19 Oct: Persistent iptables on Debian

Persistent iptables on Debian works a little differently to on RHEL. RHEL has a file /etc/sysconfig/iptables and an init script (iptables-restore) to load those rules at boot time. Debian instead has an additional package iptables-persistent which will restore rules held at /etc/iptables/rules.v4 at boot time via the systemd unit "iptables-persistent". In either circumstance, if you update the running ruleset (add, insert, delete rules) you'll need to run iptables-save outputting to the correct location to preserve the rules on next boot. Both OSs have helpers for this:
service iptables save
netfilter-persistent save
This solves ensuring the rules are persistent across reboots. Its also worth noting how iptables updates the in-kernel ruleset. For example consider this command to insert a new rule:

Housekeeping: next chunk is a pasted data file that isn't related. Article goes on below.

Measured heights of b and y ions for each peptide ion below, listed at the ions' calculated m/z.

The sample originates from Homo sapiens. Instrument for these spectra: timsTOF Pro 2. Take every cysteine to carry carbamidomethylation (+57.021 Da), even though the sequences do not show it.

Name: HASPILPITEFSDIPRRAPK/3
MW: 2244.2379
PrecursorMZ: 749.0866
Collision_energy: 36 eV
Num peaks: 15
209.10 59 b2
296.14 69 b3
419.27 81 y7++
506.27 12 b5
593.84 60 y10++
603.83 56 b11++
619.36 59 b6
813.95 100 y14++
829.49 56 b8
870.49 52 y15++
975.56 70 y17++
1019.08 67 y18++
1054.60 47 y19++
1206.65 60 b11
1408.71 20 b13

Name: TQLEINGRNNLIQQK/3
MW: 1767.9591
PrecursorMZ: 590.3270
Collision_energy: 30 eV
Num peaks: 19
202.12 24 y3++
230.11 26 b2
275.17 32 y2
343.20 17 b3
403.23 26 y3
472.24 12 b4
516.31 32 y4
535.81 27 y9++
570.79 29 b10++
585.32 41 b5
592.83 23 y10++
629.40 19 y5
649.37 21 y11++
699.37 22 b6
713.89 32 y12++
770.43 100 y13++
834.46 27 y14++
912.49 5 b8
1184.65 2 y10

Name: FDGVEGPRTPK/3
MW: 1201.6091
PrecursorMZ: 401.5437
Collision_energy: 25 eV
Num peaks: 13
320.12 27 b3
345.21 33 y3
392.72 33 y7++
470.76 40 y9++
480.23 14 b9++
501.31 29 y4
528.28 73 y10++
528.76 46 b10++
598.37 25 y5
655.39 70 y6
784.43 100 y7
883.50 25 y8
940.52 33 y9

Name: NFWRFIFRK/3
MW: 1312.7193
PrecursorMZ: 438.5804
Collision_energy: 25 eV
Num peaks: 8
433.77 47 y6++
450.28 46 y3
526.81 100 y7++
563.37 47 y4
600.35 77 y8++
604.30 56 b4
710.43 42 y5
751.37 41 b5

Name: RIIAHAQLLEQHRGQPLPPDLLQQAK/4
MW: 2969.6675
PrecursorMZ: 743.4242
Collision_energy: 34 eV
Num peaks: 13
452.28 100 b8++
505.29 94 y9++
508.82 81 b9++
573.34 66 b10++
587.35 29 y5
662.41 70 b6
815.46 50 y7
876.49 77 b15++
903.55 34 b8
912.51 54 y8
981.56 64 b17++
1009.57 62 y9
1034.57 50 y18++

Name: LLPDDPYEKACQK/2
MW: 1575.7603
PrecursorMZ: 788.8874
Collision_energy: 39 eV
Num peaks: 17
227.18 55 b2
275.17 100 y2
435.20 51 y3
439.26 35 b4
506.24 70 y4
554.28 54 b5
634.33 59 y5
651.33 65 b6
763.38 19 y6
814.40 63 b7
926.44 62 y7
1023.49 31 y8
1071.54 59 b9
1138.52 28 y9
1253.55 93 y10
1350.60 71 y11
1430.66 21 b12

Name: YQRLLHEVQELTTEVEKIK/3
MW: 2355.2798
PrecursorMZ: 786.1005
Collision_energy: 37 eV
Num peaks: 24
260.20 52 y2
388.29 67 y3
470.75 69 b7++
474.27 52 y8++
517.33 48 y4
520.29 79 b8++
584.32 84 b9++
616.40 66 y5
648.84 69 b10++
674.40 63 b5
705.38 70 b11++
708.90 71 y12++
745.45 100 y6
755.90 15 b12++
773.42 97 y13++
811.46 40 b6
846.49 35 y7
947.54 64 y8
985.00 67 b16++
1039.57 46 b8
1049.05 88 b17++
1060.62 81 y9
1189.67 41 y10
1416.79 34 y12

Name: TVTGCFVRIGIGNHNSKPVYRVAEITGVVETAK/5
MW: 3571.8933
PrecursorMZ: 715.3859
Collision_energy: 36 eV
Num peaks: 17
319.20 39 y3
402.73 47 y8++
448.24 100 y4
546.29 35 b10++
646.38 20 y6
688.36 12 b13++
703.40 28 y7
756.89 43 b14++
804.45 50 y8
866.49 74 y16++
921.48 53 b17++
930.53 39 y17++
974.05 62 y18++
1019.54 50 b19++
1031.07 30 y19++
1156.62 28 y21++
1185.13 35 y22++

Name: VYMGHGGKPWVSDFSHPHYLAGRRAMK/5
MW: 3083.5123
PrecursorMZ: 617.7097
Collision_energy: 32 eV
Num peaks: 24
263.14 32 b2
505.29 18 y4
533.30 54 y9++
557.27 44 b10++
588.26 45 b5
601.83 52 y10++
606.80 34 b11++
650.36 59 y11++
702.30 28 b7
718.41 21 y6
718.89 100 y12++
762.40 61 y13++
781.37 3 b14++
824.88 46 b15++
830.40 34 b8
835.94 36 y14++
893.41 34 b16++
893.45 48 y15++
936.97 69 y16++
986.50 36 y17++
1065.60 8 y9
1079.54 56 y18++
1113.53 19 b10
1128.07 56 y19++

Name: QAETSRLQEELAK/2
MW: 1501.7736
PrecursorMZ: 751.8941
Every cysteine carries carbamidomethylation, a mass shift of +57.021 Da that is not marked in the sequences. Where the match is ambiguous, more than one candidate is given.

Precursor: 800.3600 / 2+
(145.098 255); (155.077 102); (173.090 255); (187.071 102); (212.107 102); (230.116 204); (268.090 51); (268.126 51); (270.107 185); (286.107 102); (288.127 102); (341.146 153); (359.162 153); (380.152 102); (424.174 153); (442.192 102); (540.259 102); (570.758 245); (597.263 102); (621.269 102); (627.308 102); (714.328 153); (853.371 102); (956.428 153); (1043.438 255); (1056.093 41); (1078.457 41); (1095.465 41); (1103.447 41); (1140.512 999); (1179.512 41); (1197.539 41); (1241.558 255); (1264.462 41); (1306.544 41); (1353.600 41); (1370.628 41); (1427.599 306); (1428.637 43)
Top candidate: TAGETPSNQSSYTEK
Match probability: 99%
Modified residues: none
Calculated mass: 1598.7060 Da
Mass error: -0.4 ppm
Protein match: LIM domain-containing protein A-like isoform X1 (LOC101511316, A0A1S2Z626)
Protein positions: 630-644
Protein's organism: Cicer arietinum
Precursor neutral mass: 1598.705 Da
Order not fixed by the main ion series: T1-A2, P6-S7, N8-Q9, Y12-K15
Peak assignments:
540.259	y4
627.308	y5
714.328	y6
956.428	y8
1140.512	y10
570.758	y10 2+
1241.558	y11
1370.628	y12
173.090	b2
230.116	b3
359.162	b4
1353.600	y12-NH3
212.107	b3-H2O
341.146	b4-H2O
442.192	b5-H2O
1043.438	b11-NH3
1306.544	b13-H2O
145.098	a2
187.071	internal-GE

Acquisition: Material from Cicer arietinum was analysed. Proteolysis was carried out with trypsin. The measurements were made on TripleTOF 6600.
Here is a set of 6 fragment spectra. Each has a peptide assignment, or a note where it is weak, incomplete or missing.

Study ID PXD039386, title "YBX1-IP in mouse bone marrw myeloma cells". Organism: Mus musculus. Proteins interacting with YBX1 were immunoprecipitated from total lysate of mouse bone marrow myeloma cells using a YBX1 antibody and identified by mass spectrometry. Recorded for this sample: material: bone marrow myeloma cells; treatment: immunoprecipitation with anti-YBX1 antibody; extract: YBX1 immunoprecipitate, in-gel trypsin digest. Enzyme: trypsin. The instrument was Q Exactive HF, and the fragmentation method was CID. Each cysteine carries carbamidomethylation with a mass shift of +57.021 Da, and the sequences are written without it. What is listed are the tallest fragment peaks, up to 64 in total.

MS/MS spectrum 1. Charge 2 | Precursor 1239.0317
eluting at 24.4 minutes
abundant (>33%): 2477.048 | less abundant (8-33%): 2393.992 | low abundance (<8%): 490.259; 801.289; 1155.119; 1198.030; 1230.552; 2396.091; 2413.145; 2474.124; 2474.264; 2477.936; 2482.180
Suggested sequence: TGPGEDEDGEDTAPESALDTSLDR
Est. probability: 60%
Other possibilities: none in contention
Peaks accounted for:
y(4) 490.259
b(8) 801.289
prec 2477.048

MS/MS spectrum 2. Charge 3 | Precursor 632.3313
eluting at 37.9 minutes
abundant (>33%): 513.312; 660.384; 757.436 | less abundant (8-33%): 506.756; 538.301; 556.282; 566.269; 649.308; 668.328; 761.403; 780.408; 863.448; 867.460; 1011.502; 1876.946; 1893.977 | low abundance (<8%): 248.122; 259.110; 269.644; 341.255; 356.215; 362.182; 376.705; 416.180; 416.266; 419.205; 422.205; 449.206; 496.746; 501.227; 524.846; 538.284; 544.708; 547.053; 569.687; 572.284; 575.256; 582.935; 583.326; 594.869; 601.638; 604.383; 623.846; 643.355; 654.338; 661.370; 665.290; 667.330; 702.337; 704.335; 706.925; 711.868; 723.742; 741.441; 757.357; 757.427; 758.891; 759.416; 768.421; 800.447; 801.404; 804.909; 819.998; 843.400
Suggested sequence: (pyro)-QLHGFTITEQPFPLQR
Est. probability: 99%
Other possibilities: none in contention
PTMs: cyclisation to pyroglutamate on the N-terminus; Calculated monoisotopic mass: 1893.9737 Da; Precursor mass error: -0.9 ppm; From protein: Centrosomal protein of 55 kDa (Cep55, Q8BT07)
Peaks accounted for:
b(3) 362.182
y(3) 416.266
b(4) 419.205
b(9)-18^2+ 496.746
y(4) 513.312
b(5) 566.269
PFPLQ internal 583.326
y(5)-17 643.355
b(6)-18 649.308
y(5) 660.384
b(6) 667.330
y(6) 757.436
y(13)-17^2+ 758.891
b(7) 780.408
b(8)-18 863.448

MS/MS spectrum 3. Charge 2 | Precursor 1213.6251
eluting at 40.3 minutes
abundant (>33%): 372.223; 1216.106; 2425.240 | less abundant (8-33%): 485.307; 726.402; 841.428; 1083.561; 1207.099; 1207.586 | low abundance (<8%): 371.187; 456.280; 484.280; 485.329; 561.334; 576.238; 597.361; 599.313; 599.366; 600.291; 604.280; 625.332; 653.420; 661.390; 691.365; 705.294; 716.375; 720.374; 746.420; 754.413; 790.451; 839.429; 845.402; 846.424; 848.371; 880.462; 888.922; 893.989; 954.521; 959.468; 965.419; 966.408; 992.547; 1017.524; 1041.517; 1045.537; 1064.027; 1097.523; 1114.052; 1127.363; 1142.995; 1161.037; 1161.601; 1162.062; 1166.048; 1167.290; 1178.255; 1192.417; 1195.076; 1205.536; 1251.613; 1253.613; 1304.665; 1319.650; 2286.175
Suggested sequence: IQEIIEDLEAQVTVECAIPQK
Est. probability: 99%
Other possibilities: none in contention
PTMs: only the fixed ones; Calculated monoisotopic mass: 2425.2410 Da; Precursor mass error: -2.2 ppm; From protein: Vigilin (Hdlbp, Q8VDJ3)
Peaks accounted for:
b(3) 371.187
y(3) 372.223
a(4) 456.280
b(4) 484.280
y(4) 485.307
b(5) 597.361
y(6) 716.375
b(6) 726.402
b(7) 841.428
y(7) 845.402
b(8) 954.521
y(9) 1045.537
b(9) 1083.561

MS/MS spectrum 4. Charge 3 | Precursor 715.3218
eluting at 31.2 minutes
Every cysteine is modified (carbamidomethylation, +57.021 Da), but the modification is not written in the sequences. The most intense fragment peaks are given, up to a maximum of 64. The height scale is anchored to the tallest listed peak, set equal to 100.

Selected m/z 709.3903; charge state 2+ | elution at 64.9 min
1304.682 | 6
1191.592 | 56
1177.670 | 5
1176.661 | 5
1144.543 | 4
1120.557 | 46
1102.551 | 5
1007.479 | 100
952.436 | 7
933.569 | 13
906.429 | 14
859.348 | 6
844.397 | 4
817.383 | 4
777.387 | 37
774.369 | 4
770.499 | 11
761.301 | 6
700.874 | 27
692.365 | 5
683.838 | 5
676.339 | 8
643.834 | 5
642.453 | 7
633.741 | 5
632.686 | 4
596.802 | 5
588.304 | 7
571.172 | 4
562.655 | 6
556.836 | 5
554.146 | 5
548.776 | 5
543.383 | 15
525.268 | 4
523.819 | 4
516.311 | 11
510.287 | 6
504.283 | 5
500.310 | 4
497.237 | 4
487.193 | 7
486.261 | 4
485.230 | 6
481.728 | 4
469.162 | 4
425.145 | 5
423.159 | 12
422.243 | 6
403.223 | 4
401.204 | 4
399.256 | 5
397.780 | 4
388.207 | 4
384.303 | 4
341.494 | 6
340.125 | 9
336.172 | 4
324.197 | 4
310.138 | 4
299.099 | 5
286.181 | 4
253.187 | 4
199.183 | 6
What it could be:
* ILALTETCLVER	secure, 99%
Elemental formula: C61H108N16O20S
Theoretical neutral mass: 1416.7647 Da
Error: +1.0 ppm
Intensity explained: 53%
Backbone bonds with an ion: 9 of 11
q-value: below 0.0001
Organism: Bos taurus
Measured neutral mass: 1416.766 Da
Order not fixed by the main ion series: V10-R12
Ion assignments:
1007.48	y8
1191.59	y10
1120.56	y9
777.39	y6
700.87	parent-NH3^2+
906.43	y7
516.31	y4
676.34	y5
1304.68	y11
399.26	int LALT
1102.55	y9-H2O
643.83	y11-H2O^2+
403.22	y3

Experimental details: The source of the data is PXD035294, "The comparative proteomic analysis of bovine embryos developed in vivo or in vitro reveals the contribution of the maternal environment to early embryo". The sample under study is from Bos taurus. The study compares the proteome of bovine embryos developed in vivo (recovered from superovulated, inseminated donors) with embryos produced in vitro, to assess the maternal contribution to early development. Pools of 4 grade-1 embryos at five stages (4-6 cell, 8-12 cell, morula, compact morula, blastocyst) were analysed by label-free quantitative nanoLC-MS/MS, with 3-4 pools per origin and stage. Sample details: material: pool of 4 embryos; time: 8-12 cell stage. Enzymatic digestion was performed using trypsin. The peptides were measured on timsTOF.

iptables -t filter -I INPUT 1 -s -j DROP
You might think that this would just add this rule to the running ruleset, however behind the scenes, this happens:
  1. Get the full existing ruleset from the kernel (all tables)
  2. In userspace, edit the ruleset to add this rule into the appropriate table
  3. Save the resulting ruleset back to the kernel
With a small ruleset, or with few changes this is no problem. If the ruleset is very complex, and if it is updated very often, for example automatically (c.f. fail2ban), then the overheard of updating rules can be a factor. If you already have the ruleset saved to disk, it is faster to edit that and restore from there using iptables-restore (or the helper service) as step 1 and 2 are no longer needed. The next step along the road is the replacement for iptables, nftables, which fixes this design and provides a bunch of other stuff. We'll leave that for another day!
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